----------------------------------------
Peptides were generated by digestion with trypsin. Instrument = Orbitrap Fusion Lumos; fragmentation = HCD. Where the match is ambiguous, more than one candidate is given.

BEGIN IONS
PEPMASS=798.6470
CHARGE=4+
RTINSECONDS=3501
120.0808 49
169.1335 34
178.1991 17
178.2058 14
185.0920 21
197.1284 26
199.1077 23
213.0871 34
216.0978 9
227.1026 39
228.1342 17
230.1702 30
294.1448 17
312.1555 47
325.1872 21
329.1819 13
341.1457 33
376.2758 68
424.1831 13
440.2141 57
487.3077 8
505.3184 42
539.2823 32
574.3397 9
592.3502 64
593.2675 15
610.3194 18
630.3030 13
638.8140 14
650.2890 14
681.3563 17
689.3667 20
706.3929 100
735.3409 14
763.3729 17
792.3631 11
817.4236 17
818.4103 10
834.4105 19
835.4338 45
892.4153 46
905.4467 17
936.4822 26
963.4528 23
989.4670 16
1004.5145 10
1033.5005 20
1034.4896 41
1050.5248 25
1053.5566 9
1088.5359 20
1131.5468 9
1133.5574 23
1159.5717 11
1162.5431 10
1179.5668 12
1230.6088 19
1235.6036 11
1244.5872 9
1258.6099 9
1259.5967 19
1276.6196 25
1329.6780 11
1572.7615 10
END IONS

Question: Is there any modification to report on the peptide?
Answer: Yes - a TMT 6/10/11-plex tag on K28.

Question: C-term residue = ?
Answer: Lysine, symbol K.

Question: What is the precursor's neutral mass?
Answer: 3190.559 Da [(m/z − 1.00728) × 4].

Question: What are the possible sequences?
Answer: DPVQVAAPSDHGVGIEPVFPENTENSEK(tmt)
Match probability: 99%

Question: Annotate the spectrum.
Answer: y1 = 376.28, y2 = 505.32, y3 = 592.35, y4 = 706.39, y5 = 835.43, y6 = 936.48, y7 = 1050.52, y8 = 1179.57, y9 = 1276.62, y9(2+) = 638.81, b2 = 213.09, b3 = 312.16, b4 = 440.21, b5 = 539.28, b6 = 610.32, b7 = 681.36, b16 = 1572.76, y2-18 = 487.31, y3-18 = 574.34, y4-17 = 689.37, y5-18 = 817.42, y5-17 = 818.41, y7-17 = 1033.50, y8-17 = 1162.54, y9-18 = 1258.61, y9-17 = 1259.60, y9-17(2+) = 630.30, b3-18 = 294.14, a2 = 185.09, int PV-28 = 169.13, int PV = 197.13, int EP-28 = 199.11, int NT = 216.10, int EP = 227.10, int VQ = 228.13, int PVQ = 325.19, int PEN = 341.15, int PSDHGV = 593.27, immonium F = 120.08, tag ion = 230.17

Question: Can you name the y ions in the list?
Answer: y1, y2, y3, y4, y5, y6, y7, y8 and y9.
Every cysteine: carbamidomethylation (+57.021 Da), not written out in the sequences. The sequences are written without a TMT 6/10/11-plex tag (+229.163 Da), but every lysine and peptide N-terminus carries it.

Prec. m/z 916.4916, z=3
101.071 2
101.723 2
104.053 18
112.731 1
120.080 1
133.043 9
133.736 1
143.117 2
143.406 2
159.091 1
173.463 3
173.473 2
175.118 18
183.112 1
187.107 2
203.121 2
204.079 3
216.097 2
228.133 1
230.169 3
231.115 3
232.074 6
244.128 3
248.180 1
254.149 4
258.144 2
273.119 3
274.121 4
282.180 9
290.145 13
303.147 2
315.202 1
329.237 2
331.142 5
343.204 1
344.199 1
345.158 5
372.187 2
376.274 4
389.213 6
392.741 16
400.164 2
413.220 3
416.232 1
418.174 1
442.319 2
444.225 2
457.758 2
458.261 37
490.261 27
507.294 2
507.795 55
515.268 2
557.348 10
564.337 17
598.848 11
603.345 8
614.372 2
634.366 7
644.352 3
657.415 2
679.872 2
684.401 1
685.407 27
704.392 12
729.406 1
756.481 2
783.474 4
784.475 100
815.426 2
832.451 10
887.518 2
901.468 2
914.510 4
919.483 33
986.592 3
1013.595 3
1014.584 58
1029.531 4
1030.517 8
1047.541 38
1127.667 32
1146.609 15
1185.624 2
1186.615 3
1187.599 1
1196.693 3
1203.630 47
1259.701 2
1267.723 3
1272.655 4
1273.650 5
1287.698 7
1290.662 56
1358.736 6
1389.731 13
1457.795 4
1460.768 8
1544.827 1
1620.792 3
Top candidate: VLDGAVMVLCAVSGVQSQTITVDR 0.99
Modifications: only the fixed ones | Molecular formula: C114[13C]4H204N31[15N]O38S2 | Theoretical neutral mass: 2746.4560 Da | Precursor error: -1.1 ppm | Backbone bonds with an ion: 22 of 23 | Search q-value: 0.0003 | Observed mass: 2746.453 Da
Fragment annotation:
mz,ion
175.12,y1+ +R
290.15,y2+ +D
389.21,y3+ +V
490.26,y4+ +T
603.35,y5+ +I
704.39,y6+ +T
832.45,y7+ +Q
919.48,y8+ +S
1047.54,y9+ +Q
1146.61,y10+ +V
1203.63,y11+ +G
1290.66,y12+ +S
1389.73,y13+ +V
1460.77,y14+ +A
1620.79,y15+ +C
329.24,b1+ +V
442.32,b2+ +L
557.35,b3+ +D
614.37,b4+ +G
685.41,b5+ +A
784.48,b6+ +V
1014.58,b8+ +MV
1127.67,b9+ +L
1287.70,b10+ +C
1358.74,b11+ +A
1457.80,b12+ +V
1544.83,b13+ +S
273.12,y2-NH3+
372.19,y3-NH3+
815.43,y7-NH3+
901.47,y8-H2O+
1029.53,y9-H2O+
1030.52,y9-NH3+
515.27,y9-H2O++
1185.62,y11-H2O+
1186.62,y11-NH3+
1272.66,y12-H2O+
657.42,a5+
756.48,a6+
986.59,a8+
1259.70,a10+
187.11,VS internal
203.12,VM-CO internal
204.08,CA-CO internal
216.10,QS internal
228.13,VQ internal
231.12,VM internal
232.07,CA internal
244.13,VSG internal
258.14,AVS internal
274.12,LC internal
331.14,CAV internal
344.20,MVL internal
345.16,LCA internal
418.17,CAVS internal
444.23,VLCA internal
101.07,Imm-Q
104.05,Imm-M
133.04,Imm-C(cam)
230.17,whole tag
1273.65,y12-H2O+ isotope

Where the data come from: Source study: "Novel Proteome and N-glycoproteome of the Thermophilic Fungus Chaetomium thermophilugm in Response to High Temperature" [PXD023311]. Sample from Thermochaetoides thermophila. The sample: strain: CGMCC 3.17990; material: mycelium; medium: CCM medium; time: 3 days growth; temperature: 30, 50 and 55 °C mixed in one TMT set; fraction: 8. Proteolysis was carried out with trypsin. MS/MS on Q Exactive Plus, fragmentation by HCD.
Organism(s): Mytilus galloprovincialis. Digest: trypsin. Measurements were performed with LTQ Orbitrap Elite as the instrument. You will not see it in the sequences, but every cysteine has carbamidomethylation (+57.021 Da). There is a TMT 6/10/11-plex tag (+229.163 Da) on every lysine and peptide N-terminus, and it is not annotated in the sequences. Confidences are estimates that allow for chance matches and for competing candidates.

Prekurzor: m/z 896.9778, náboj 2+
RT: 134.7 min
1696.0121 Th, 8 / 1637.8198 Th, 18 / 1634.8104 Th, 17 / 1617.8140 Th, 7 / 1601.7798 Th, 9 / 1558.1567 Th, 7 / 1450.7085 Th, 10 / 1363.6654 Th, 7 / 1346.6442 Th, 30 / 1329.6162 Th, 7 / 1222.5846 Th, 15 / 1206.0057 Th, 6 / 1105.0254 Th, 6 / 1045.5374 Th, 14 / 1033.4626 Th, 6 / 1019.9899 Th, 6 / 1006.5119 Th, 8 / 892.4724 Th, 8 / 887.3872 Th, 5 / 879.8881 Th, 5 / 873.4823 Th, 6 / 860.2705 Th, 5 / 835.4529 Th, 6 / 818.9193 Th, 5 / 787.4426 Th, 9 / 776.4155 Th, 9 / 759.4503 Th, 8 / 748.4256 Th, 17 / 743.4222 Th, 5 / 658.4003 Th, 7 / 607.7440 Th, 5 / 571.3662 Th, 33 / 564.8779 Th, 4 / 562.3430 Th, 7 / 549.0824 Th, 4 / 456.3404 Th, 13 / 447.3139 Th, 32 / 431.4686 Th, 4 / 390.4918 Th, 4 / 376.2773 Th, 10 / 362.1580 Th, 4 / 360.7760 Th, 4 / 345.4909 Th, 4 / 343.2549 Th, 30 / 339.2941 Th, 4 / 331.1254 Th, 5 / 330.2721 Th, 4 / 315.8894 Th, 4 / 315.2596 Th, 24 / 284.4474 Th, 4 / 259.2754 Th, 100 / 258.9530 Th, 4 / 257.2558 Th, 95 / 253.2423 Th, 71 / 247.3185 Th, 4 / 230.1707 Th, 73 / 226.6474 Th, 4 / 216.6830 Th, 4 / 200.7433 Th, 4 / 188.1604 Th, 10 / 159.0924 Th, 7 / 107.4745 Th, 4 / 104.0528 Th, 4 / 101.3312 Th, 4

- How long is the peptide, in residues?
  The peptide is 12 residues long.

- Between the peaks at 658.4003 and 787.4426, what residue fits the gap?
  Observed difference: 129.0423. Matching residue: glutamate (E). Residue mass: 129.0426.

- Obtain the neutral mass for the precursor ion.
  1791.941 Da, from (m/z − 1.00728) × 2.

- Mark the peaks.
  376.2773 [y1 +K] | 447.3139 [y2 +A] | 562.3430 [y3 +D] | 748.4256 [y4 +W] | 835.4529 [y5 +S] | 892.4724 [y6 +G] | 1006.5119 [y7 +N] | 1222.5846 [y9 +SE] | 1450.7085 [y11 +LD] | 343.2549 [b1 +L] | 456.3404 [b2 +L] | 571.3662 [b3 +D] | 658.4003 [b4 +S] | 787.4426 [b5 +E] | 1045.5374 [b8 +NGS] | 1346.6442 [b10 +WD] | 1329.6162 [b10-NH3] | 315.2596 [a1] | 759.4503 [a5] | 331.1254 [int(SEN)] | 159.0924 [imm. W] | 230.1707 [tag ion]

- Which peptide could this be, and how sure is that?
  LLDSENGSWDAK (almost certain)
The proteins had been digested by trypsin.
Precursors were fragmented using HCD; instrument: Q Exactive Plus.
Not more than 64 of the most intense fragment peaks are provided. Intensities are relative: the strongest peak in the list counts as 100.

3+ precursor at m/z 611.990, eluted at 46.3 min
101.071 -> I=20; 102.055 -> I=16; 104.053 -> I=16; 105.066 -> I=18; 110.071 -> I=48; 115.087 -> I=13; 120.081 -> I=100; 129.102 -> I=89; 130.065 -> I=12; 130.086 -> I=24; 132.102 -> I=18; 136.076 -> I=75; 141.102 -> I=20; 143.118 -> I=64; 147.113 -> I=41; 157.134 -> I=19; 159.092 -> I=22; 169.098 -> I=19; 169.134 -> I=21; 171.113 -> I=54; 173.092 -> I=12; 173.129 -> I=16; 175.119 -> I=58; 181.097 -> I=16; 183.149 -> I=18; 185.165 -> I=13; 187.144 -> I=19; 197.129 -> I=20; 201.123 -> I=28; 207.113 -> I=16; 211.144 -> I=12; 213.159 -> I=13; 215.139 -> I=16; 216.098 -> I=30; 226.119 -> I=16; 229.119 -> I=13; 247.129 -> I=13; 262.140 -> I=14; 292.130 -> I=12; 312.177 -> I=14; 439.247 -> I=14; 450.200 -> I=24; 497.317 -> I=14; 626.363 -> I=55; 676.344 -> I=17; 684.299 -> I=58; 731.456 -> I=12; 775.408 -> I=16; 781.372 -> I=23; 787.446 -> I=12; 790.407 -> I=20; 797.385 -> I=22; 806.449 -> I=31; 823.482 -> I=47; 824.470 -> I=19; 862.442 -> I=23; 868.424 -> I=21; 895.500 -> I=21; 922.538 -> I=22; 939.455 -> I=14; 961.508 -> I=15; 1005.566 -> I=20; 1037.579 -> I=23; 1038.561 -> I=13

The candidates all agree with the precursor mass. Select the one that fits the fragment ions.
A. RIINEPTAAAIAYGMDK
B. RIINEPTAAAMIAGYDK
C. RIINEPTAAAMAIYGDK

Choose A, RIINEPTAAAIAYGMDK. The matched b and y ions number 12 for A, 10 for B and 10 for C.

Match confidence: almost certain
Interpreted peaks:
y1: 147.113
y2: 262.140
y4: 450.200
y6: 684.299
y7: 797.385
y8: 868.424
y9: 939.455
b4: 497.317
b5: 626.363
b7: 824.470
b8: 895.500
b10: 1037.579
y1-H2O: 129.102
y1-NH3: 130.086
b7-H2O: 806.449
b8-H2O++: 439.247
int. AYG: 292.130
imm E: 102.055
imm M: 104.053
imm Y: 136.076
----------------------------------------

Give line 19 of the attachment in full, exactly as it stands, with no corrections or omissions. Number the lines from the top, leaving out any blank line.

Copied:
312.1555 47